“We need to see when we need how many people,” said Fred.
“I agree. Let’s display how many we need based on the network diagram. Now we need lots of laborers for the demolition. Tomorrow we can still use some laborers to demolish the rest of the palace but we need foundation men to start digging out the foundation hole. Also we need Sawyers to be getting the right amount of wood for the tower and a Quarryman to decide how much extra stone we need and obtain that for us.”
Fred had created a chart that was titled, ‘Laborers,’ and had written ‘Number’ on the y axis and ‘Day’ on the x axis. He placed marks indicating 1 through 12 on the y axis and was filling in ten units for how many men they were using on the first day. “How many laborers will we need tomorrow?”
“I think some of the men acting as laborers today are really sawyers and foundation men so they will be coming off to do their jobs. But we could use as many as we could get to tear down the palace.”
“But demolishin’ th’rest of th’palace is not on th’critical path, Gwilym.” Fred pointed this out on the network diagram.
“You’re right, Fred! Why don’t we leave that work for filler work when our men are waiting around for something to do? That way they can focus on the critical path. What are you doing?”
“I’m seeing how many we need of each type of people each day so tha can see when tha need to send extras home and when tha need to bring more on board.”
“I like it!” exclaimed Gwilym. “Let’s fill it out.” They each took sheets of paper, titled with the various skill-sets and, using the network diagram and the calendar as a guide, filled out the resource requirements in what Gwilym called the resource histograms.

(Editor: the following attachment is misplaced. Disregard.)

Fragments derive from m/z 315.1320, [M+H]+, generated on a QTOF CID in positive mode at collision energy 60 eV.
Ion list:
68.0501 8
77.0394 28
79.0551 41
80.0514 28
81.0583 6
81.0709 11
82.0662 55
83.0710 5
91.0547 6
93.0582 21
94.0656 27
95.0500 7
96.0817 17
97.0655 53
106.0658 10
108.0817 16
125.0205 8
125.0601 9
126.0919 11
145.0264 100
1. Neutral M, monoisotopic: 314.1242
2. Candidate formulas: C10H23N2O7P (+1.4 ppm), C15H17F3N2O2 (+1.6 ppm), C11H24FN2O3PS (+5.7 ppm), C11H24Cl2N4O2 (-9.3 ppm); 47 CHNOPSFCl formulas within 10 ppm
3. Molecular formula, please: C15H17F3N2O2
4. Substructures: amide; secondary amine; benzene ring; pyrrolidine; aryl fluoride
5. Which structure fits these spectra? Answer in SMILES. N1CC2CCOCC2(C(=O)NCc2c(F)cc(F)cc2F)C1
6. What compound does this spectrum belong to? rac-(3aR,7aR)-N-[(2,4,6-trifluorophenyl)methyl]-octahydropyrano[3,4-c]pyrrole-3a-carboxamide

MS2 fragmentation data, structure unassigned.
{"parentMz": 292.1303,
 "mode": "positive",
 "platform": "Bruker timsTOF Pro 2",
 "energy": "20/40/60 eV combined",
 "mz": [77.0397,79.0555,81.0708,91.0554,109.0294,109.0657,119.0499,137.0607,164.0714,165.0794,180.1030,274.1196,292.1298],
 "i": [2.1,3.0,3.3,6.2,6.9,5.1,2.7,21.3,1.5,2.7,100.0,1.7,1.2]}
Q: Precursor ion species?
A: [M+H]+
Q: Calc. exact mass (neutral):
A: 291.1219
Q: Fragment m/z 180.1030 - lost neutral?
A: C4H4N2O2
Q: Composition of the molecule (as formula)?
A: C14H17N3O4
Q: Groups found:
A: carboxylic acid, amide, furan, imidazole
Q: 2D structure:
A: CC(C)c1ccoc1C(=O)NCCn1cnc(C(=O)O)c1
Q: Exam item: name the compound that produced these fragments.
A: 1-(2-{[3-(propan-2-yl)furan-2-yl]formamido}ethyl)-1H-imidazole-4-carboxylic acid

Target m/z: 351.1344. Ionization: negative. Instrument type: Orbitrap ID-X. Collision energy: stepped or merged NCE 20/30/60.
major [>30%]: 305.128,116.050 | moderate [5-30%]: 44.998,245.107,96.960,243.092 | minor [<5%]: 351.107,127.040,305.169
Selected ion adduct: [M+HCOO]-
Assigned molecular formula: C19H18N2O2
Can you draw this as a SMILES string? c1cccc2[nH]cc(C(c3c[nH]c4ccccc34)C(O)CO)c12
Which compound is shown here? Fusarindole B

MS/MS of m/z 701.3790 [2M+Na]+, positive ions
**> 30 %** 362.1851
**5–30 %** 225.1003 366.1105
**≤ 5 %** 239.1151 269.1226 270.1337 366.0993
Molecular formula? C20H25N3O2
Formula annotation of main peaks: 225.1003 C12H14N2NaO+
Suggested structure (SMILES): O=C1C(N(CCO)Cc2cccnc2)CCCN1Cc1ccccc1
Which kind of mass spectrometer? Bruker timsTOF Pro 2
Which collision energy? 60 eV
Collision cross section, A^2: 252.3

They noticed two things:
First, there were times that there was a greater need for a particular resource than they had. They indicated this by drawing a horizontal capacity line at the number of men they had on their crew with a particular skill. They chose not to do this on the laborer skill-set since they could add people there from other skills when they were not working.
Second, there were occasions when the need for a particular skill was far lower than the number of people they had with that skill. “These will be times of furlough,” said Gwilym. “The men wanted warnings of when they would be furloughed so that they can tend to their farms. This will work for that.”
“But what about times like these,” pointed out Fred, “when we have not enough carpenters?”
“First we have to see which activities put that demand on. If they are on the critical path, we can’t delay them but there may be some demand coming from activities off the critical path. If that is the cause, we can delay those activities and see what that does to the schedule.”
The two of them worked through that example and were able to put off some work which delayed another path of the plan and solved the carpenter resource problem. But now limited mason time caused another resource constraint. Plus it caused them to have to redo all the resource histograms; a lengthy and complicated process.“Let’s see how the men are doing while we think about a better way to handle this problem,” suggested Gwilym.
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